"Let's talk tonight," said Callie.
"Oh no, not again!" thought Darren as he gave Callie a blank stare, feeling like a deer in the headlights.
Darren knew from past experience that "Let's talk," meant "Let's talk about what you are doing wrong, about how you are not meeting my needs, and about how hurt and unloved I feel."
It was not that Darren was a closed man — far from it. He would have loved to talk with Callie about her own learning experiences and about his. He would have loved to talk if he felt her openness and caring about herself and him. But he hated talking with her when he knew that her focus was to get him to validate her and make her feel secure. And he knew from the tone in her voice that she was feeling abandoned. This was due to her own self-abandonment, and she was projecting these emotions and upsets onto him.
But he felt trapped. If he said yes, he knew they would end up in a fight. If he said no, he knew Callie would be furious at him, accusing him of being closed and not working on their marriage. And Darren had never learned how to manage the loneliness and heartbreak he felt when Callie not only didn't see him, but acted angry and accusatory toward him. So sometimes he would angrily walk away, claiming that he didn't want to talk, and other times he would give in, talking in the hopes that he could say the right thing that would pacify Callie. Which, of course, never happened.
"It doesn't work to talk and it doesn't work to not talk," said Darren in our phone session. "I end up feeling trapped and awful either way. I don't know what to do."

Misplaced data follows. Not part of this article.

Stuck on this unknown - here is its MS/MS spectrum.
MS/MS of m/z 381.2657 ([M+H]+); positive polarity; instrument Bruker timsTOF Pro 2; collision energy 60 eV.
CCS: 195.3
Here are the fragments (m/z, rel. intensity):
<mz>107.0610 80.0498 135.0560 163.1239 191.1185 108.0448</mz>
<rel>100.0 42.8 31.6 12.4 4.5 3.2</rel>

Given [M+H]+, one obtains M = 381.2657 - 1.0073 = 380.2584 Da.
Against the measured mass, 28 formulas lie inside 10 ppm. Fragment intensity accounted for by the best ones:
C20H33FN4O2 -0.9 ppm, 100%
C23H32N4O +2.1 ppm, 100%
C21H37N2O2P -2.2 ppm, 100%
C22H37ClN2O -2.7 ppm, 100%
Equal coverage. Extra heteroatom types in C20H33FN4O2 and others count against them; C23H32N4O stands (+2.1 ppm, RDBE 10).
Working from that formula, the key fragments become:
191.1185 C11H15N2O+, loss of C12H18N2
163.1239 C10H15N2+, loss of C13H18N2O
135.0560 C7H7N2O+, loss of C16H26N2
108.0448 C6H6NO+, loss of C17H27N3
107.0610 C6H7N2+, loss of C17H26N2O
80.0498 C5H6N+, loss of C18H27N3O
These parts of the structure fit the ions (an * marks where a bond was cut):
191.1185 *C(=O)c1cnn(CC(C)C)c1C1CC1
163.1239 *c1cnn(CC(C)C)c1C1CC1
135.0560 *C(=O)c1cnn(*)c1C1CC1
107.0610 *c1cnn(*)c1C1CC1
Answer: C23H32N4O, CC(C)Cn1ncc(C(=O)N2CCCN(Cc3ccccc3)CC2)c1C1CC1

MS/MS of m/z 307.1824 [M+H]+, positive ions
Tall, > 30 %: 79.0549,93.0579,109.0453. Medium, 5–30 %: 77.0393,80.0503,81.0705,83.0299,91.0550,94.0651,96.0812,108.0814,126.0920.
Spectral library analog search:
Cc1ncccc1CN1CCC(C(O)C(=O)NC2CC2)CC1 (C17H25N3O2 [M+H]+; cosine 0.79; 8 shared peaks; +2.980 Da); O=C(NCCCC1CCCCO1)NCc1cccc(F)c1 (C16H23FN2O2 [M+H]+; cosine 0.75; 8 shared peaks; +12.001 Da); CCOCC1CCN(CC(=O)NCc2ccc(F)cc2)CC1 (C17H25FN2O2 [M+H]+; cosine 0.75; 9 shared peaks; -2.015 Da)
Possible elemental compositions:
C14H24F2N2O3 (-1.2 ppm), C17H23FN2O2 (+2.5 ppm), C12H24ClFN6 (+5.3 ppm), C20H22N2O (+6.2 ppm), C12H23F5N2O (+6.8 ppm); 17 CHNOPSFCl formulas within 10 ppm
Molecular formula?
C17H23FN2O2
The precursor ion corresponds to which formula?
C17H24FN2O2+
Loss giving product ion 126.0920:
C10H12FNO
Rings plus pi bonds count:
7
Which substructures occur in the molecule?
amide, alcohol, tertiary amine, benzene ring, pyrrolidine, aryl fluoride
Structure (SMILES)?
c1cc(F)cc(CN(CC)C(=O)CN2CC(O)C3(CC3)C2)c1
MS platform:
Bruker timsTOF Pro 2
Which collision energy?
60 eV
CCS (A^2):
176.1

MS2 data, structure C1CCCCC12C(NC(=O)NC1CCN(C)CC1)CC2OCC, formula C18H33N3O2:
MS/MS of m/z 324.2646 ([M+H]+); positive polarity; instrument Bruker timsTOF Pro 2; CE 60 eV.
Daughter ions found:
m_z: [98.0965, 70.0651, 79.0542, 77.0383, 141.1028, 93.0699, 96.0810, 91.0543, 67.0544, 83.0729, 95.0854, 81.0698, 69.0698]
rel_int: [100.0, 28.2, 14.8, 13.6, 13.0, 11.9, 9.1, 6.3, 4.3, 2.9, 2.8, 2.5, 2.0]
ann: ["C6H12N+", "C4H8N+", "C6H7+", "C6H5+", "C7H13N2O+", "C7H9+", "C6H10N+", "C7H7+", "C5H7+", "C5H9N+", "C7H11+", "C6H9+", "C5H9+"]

"Darren, I know from past sessions that you feel lonely and heartbroken when Callie doesn't see what an open and loving man you are — like you are with your sons and your friends. I know that you keep defending yourself to try to get her to see you, but this tactic never works. The real problem is that you are not seeing you. You are not seeing your own feelings of loneliness and heartache when Callie treats you unlovingly, nor are you moving into compassion for your own feelings, which means being very kind and gentle toward yourself. Instead, you either give yourself up or leave in anger. In neither case are you taking responsibility for your own feelings. There is no chance of Callie seeing you when you are not seeing you."
If Darren learned to see himself and move into compassion for his own feelings, he would then be able to take loving action for himself. This would manifest itself in disengaging from Callie without anger, and choosing to engage with her only when he experienced her as being open to learning. Until he did this for himself, their dysfunctional system would continue as it is, with Callie pulling on Darren and Darren giving in or resisting.
"Darren, the way out of this relationship trap is to be focused on taking loving care of yourself and of your own feelings, rather than trying to control Callie by giving yourself up or leaving in anger. As long as you are trying to convince her that you are a good guy, get her approval or resisting being controlled by her, you will continue to feel trapped. Only when you give yourself the approval you are seeking from her will you attain emotional freedom."
It is not easy to stop trying to control your partner or avoid being controlled, and to move into true loving action toward yourself... but it is a powerful way out of a dysfunctional relationship system.
To begin learning how to love and connect with yourself so that you can connect with your partner and others, take advantage of our free Inner Bonding eCourse, receive Free Help, and take our 12-Week home study eCourse, "The Intimate Relationship Toolbox" – the first two weeks are free! ! Discover SelfQuest®, a transformational self-healing/conflict resolution computer program. Phone or Skype sessions with Dr. Margaret Paul.
Connect with Margaret on Facebook: Inner Bonding, and Facebook: SelfQuest.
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This article was originally published at Inner Bonding
. Reprinted with permission from the author.